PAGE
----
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Exploring the Ethnographic Encounter

An Anthropological Approach to World Literature in Amitav Ghosh’s The Hungry Tide

Lucio De Capitani    Università Ca’ Foscari Venezia, Italia    



Through a reading of Amitav Ghosh’s 2004 novel The Hungry Tide, the article proposes a preliminary attempt to combine anthropology with world literature, a concept that has recently attracted significant attention from the fields of postcolonial studies and comparative literature alike. Firstly, I argue that world literature is best seen as a number of overlapping and/or divergent projects, and that it thrives if tackled through a plurality of approaches. Secondly, I suggest one possible approach to world literature, employing John Comaroff’s definition of anthropology as a discipline characterised by a few closely interrelated epistemic operations that qualify ethnographic fieldwork. Lastly, I map Comaroff’s epistemic operations onto The Hungry Tide to unpack the levels of anthropological sophistication of this novel. I advocate the revised concept of ethnographic novel that results from this reading – the idea of a novel of the ethnographic encounter – as a useful point of departure for a project of world literature.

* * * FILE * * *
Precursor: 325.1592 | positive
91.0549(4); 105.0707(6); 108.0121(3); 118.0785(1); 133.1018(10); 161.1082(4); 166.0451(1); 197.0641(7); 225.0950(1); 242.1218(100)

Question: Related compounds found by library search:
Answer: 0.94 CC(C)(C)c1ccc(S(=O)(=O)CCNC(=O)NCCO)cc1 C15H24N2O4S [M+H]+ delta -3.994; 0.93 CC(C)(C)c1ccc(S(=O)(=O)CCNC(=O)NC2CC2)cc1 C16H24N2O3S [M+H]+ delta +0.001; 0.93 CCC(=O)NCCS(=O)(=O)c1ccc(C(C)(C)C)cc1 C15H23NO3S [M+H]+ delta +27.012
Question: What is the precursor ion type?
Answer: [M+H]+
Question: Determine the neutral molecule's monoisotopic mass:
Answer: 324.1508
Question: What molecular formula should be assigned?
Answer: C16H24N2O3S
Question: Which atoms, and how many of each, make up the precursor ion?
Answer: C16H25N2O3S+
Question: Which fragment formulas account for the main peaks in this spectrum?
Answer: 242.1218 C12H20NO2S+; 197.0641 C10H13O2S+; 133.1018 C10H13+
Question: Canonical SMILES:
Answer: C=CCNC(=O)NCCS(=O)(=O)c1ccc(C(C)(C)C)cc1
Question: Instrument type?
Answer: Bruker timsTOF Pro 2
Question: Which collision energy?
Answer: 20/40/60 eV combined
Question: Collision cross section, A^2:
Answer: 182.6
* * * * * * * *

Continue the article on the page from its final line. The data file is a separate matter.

Dec. 19, 2016
Oct. 4, 2016
Sept. 1, 2016

Keywords: The Hungry TideWorld LiteratureAnthropologyAmitav Ghosh

Copyright: © 2016 Lucio De Capitani. This is an open-access work distributed under the terms of the Creative Commons Attribution License (CC BY). The use, distribution or reproduction is permitted, provided that the original author(s) and the copyright owner(s) are credited and that the original publication is cited, in accordance with accepted academic practice. The license allows for commercial use. No use, distribution or reproduction is permitted which does not comply with these terms.